324 F.2d 38
EASTERN AIR LINES, INC., Appellant,
Joan A. SILBER and William Silber, her husband, Appellees.
United States Court of Appeals Fifth Circuit.
November 6, 1963.
A. Lee Bradford, A. H. Toothman and Dixon, DeJarnette, Bradford, Williams, McKay & Kimbrell, Miami, Fla., for appellant.
J. Arthur Hawkesworth, Jr., Miami, Fla., for appellees.
Before TUTTLE, Chief Judge, and BROWN and BELL, Circuit Judges.
TUTTLE, Chief Judge.
This is an appeal from a judgment of the trial court based on a jury verdict giving damages to the appellees for injuries suffered by the wife during the operation of a flight of appellant's aircraft. The jury was fully warranted to find that during a flight of the airplane, while in view of a storm at a distance estimated by the pilot at not less than five miles, it reacted suddenly and violently to air turbulence causing Mrs. Silber to be thrown from her seat, resulting in injury to her back. At the time of the occurrence it is undisputed that no signal had been given to the passengers to fasten their seat belts, the aircraft's radar was not operating, although appellant's witnesses testified that distance from a storm could be more accurately gauged by the use of radar, and also that estimates of distance from a storm were, in effect, unreliable when made based on visual means alone. Without attempting to recite the evidence more fully, we conclude that there was sufficient evidence to warrant submission of the case to the jury as to appellant's negligence.
The only substantial point raised by appellant on this appeal is one paragraph of the charge to the jury dealing with the measure of care owed by the carrier. Since this paragraph must be considered in light of the remaining instructions touching on the same subject matter, we quote here the entire charge of the court dealing with the standard of care:
"I charge you that merely because a person suffers an injury while flying as a passenger on a scheduled flight does not in and of itself create any liability on the part of the carrier. A common carrier of passengers such as an airline is required to exercise with respect to its passengers the highest degree of care consistent with practical operation of the conveyance. It must use such degree of care, not only with respect to the operation of the conveyance, but also with respect to its equipment, its maintenance and the adjustment of all of its parts. However, a common carrier is not required to guarantee the safety of its passengers against all injuries, but only those which the exercise of the highest degree of care could have averted.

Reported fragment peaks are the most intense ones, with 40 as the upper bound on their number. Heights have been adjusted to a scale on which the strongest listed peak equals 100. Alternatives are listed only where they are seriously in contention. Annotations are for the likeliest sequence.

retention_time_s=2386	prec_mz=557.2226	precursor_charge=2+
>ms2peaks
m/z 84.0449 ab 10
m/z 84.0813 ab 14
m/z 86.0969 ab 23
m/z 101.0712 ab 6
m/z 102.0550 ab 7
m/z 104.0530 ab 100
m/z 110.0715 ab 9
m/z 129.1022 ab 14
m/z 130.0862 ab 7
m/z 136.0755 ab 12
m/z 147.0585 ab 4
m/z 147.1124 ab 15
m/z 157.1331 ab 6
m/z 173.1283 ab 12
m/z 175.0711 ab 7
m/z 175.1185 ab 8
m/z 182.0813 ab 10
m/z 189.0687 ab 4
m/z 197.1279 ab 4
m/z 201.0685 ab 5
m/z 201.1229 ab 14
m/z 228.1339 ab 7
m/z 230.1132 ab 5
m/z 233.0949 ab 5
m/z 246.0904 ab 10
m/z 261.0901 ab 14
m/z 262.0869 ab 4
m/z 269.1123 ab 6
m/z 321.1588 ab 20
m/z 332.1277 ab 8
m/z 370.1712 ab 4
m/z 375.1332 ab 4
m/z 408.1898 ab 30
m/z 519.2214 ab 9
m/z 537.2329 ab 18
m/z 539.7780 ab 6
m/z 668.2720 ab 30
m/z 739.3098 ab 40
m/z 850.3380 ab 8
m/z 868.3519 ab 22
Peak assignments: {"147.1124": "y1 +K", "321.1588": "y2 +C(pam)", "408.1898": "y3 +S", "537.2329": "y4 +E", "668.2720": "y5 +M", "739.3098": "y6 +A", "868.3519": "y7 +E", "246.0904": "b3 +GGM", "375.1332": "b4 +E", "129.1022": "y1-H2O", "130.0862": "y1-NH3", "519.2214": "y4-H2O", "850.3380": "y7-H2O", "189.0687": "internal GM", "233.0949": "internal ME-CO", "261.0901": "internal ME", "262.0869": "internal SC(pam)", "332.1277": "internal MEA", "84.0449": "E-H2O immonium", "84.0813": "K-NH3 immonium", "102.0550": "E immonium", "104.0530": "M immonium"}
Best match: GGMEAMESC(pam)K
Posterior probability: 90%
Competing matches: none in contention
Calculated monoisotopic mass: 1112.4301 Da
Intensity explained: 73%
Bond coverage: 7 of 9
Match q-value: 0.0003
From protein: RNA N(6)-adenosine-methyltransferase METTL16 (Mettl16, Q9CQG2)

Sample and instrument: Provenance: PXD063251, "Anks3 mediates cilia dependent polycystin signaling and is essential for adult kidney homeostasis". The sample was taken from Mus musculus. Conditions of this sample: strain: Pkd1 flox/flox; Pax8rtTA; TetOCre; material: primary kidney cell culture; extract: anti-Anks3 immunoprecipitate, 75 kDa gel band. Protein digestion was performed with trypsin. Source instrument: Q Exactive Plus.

"Furthermore, a passenger on a common carrier is required to exercise reasonable care for his or her own safety and is chargeable with knowledge of conditions which his or her senses record.
"While the defendant owes a high degree of care, in this case you must judge its conduct by the circumstances. The more likelihood of danger requires greater care. The less likelihood of danger requires less care. So as to each case of this kind, you must judge the conduct of the defendant as to what would have been reasonable action under the circumstances in view of the high degree of care with which they are charged.
"A passenger on an airplane accepts as his responsibility certain conditions. It is well known that an airplane does not travel on a fixed rigid path. There are necessarily variations in the line of flight over which the airline and its employees have no control. If you find that the airline knew or should have known of the likelihood of turbulence at the time and place of the incident described by the witnesses in this case, then the defendant or its employees would be obligated to warn the passengers if they had sufficient time to do so, after they knew or should have known of turbulence likely to affect the flight of the ship.